Connecting Childhood BMI to Adult High BP: New Research Findings

Visual Representation for High Blood Pressure | Credits: Shutterstock
Visual Representation for High Blood Pressure | Credits: Shutterstock

United States: The roots of high blood pressure can be seen in the seeds of today, says new research.

Link Between Childhood BMI and Adult Hypertension

Research has found that children and teenagers with a higher BMI at baseline had high blood pressure in middle age.

Actually, childhood obesity and overweight are in a linear relationship with adult high blood pressure, the researchers determined, as reported by HealthDay.

According to the study, adult high blood pressure risk is more likely if the child is heavier than other children or if he or she puts on more pounds during puberty.

“Our results suggest that preventing overweight and obesity beginning in childhood matters when it comes to achieving healthy blood pressure in later life,” said lead researcher Lina Lilja, a doctoral student at the University of Gothenburg in Sweden.

Global Impact of Hypertension

World Health Organization statistics indicate that more than half of the world’s adult population, that is, nearly 1.3 billion people between 30 and 79 years, suffer from hypertension, due to which they have a higher risk of potential stroke, heart attack, and kidney impairment.

A high body-mass index is closely correlated with a raised blood pressure level in adults, but there is still uncertainty as to whether children who are overweight will also share this risk.

Analyzing Longitudinal Data

The researcher investigated a lot more in this study by analyzing the data of almost 1,700 Swedish individuals who were born between 1948 and 1968.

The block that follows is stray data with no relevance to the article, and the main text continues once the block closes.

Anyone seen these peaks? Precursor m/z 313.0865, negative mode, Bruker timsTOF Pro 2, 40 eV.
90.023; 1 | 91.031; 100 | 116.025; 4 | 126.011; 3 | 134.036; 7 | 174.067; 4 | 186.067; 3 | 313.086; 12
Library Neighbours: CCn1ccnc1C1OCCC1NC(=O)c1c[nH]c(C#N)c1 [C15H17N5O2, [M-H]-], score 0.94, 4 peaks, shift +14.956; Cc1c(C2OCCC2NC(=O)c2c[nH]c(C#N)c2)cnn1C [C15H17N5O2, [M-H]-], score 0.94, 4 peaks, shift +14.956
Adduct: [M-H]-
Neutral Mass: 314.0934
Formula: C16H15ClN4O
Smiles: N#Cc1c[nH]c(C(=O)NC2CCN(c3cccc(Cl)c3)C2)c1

Measurement was performed on these individuals using BMI at ages 7 to 8 and then at 18 to 20. The study was conducted to relate the functional abilities test to the blood pressure readings, systolic and diastolic, at ages 50 to 64.

Systole, which is commonly referred to as Systolic, means that it is the top number of a blood pressure reading and signifies of amounts of pressure available in the arteries during the heart’s contraction phase. The first number (diastolic) corresponds to the arterial pressure waves during the heart rests normally after a tiny beat.

BMI and Blood Pressure

As for each one-unit increase in BMI of children, middle-aged men gained their systolic blood pressure by 1.3 points and their diastolic by 0.75 points in their middle age.

Similar to women, there was a 1-point rise for systolic and 0.53-point rise for diastolic blood pressure in men when the BMI increased for each one-unit during puberty according to outcome.

There was also a similar impact on a 0.96-point increase in systolic and a 0.77-point increase in diastolic blood pressure for a 1-unit change in puberty-related BMI among middle-aged women.

However, there was no obesity in pre-adolescent childhood BMI and later in middle-aged women with high blood pressure.

Implications for Health Interventions

The results of the study will be shown at the European Congress on Obesity’s gathering, which is going to be held in Venice in mid-May.

“Although the differences in blood pressure are not very large if blood pressure is slightly elevated over many years, it can damage blood vessels and lead to cardiovascular and kidney disease,” said researcher Dr. Jenny Kindblom from Sahlgrenska University Hospital in Sweden.

Kindblom says that too much fat in childhood may result in low-level chronic inflammation and systemic blood vessel problems that could increase the risk of high blood pressure in later life, as reported by HealthDay.

“Children and teenagers living with overweight, or obesity might benefit from targeted initiatives and lifestyle modifications to reduce the disease burden which comes up with high blood pressure in later life from diseases which are heart attacks, strokes, and kidney damage,” Lilja said in a meeting news release.